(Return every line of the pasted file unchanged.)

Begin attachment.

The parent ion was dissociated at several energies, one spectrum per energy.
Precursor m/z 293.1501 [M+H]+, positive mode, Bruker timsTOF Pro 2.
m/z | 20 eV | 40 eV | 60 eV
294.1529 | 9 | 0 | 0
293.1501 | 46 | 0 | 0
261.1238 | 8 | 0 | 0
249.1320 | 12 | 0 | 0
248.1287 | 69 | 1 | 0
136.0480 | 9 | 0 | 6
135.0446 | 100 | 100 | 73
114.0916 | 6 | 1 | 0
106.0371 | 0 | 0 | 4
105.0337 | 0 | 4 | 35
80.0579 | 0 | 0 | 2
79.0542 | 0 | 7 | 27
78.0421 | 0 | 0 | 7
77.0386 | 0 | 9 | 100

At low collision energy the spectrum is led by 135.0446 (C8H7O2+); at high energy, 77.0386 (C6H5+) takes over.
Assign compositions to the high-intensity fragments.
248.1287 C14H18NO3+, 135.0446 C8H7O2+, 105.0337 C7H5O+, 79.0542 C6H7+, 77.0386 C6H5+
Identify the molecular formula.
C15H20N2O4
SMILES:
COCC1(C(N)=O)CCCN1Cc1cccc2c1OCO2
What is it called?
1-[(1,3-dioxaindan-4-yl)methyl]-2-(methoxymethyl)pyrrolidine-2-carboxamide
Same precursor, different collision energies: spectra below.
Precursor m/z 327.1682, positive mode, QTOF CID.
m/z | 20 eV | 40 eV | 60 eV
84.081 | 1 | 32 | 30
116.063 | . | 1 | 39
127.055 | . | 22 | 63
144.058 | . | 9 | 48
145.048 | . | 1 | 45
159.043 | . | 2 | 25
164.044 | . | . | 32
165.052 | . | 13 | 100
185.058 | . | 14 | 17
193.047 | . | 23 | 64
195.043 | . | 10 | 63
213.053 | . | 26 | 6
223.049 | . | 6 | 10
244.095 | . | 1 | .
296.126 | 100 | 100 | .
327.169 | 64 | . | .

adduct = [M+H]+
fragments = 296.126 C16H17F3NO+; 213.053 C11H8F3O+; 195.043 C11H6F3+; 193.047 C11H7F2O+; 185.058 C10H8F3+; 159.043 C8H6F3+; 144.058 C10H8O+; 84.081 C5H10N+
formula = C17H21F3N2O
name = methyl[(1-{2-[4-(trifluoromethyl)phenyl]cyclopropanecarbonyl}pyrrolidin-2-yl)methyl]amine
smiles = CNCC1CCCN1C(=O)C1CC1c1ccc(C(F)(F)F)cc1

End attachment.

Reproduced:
The parent ion was dissociated at several energies, one spectrum per energy.
Precursor m/z 293.1501 [M+H]+, positive mode, Bruker timsTOF Pro 2.
m/z | 20 eV | 40 eV | 60 eV
294.1529 | 9 | 0 | 0
293.1501 | 46 | 0 | 0
261.1238 | 8 | 0 | 0
249.1320 | 12 | 0 | 0
248.1287 | 69 | 1 | 0
136.0480 | 9 | 0 | 6
135.0446 | 100 | 100 | 73
114.0916 | 6 | 1 | 0
106.0371 | 0 | 0 | 4
105.0337 | 0 | 4 | 35
80.0579 | 0 | 0 | 2
79.0542 | 0 | 7 | 27
78.0421 | 0 | 0 | 7
77.0386 | 0 | 9 | 100

At low collision energy the spectrum is led by 135.0446 (C8H7O2+); at high energy, 77.0386 (C6H5+) takes over.
Assign compositions to the high-intensity fragments.
248.1287 C14H18NO3+, 135.0446 C8H7O2+, 105.0337 C7H5O+, 79.0542 C6H7+, 77.0386 C6H5+
Identify the molecular formula.
C15H20N2O4
SMILES:
COCC1(C(N)=O)CCCN1Cc1cccc2c1OCO2
What is it called?
1-[(1,3-dioxaindan-4-yl)methyl]-2-(methoxymethyl)pyrrolidine-2-carboxamide
Same precursor, different collision energies: spectra below.
Precursor m/z 327.1682, positive mode, QTOF CID.
m/z | 20 eV | 40 eV | 60 eV
84.081 | 1 | 32 | 30
116.063 | . | 1 | 39
127.055 | . | 22 | 63
144.058 | . | 9 | 48
145.048 | . | 1 | 45
159.043 | . | 2 | 25
164.044 | . | . | 32
165.052 | . | 13 | 100
185.058 | . | 14 | 17
193.047 | . | 23 | 64
195.043 | . | 10 | 63
213.053 | . | 26 | 6
223.049 | . | 6 | 10
244.095 | . | 1 | .
296.126 | 100 | 100 | .
327.169 | 64 | . | .

adduct = [M+H]+
fragments = 296.126 C16H17F3NO+; 213.053 C11H8F3O+; 195.043 C11H6F3+; 193.047 C11H7F2O+; 185.058 C10H8F3+; 159.043 C8H6F3+; 144.058 C10H8O+; 84.081 C5H10N+
formula = C17H21F3N2O
name = methyl[(1-{2-[4-(trifluoromethyl)phenyl]cyclopropanecarbonyl}pyrrolidin-2-yl)methyl]amine
smiles = CNCC1CCCN1C(=O)C1CC1c1ccc(C(F)(F)F)cc1